Greta Gillies, Harris Williams and their young family live in Heidelberg Heights, where they've been making energy efficiency improvements to their home that don’t cost a fortune.
For example, why buy new tubing when you can find perfectly functional tubing in a hard rubbish collection?! One of the simplest, cheapest and most effective improvements Greta and Harris have made is to use grey water on the more water intensive parts of the gardening, particularly the fruit trees. The house is elevated, making it easy to run the grey water out over the garden from the shower and bath, using tubing they found in a hard rubbish collection. Grey water from the washing machine is collected in a large container, into which a tap was inserted so that an old garden hose could be attached. The hose has been turned into a DIY drip feed system, which is a highly waterwise way to keep the trees watered.
All the equipment purchased is highly affordable:
Another great place to find free bits and pieces is your local swapping and giveaway group. In Heidelberg, the Rough Trade 3081 group meets every few months to trade items. A quick search online should bring up a similar group where you live.
Inside Greta and Harris' home, the stove is still connected to gas. To avoid using gas, Greta purchased a portable, single induction stove. It’s used while the sun is shining, to run it off solar power. The house is an ex housing commission concrete prefab built in the 50’s or 60’s. As a result, in summer the kitchen gets very hot - making it far too unpleasant to cook inside. So Greta and Harris use the induction stove outside, with a long extension cord to reach the power outlet inside. Their garden is the perfect place for summer dinners outdoors. For a stove that cost just $50 from Kmart, it’s made cooking a far more enjoyable experience for a very small investment!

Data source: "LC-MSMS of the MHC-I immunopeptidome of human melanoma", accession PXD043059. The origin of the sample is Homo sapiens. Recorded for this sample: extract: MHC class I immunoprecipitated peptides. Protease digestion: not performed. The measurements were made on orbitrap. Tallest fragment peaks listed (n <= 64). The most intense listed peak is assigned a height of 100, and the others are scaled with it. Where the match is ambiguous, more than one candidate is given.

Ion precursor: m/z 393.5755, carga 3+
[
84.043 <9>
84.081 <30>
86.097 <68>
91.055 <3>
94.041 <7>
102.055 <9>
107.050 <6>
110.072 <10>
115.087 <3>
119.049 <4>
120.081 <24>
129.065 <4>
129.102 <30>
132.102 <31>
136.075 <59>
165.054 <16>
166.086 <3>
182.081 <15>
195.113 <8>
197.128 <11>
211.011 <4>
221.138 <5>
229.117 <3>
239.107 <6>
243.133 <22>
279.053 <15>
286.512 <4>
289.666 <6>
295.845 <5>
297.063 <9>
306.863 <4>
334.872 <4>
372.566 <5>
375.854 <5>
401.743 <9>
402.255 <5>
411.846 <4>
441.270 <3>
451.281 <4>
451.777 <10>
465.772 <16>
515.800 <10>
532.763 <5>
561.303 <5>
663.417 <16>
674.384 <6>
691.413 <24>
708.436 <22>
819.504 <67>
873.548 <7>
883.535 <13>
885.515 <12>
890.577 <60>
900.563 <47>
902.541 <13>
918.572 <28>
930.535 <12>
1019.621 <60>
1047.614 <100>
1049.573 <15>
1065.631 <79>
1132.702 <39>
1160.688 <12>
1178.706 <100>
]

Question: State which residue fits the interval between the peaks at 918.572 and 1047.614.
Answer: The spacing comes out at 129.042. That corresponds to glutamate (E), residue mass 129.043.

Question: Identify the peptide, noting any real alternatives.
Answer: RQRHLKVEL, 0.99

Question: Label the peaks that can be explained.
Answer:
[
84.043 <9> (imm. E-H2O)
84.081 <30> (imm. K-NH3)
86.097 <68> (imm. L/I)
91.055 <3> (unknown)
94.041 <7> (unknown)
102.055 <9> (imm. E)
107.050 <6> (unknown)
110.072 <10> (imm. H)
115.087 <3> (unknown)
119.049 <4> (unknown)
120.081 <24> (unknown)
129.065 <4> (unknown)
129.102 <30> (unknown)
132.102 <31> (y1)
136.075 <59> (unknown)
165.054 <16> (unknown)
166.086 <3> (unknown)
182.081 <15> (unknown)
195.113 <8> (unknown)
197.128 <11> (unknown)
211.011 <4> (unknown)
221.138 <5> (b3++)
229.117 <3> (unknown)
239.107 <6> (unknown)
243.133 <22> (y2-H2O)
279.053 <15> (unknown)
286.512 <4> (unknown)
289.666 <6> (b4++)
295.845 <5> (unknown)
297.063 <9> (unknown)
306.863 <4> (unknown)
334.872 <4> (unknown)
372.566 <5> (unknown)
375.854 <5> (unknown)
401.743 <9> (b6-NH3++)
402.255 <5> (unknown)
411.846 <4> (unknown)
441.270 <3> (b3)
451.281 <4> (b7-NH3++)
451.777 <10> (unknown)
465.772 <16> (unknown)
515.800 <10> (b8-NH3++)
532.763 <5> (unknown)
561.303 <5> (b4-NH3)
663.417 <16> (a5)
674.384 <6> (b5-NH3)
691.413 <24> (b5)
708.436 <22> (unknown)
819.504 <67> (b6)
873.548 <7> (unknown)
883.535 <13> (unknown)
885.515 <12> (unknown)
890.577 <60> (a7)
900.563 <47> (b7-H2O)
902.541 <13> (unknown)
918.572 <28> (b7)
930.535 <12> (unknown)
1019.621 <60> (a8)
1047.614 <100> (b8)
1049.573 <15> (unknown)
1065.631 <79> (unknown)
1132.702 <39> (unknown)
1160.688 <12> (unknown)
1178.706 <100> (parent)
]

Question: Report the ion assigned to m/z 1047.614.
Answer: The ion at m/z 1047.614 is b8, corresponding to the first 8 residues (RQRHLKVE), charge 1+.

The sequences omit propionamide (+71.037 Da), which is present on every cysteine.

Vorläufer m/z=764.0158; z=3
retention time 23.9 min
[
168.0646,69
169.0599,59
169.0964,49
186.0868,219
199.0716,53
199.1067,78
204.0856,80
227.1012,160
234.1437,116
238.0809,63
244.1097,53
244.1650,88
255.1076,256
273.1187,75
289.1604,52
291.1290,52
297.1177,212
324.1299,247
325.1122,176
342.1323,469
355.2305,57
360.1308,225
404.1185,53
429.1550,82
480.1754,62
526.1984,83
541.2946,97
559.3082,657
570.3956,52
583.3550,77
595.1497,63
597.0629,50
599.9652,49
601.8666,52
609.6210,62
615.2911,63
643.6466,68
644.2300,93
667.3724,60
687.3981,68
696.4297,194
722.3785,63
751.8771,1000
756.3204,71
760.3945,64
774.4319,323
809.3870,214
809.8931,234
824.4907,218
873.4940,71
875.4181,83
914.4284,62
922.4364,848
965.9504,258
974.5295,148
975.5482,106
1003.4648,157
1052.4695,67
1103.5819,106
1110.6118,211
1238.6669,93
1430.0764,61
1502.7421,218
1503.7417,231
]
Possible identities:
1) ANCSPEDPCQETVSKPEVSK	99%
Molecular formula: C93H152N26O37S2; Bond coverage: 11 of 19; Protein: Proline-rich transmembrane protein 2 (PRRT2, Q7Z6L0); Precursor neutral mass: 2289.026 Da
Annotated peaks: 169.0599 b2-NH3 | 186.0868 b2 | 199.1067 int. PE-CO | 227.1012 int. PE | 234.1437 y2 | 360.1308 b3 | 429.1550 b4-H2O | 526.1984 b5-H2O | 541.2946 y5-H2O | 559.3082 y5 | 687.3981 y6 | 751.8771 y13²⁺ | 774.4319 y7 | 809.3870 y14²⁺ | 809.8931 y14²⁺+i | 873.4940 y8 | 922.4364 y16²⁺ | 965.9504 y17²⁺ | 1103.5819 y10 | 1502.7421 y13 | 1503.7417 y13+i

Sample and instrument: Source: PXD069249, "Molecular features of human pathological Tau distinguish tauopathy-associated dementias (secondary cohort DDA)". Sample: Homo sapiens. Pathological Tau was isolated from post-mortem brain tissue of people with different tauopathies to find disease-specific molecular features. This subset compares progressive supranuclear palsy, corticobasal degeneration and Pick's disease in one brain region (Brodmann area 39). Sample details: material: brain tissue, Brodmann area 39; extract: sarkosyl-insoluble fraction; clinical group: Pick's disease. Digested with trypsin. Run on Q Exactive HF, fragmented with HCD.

The costliest improvement has been to install solar power. A 4.6kW solar system, coupled with a 4kW inverter, was installed on both the east and west sides of the roof. After a government rebate, the panels cost just $2,700. It’s been well worth the investment, as the solar provides for around two thirds of the family’s energy usage each year. Even with that, the family makes an effort to use as little power as possible.
Greta and Harris have much more planned for their home, particularly to phase out gas, and are looking forward to creating a home that’s highly energy efficient and carbon neutral. Their efforts so far go to show that energy efficiency at home doesn't have to be expensive. With a little ingenuity and by sourcing pre-loved equipment, anyone can make the same affordable and easy changes.
If you have a story to share about your home (or school or workplace) energy efficiency improvements, we'd love to hear from you!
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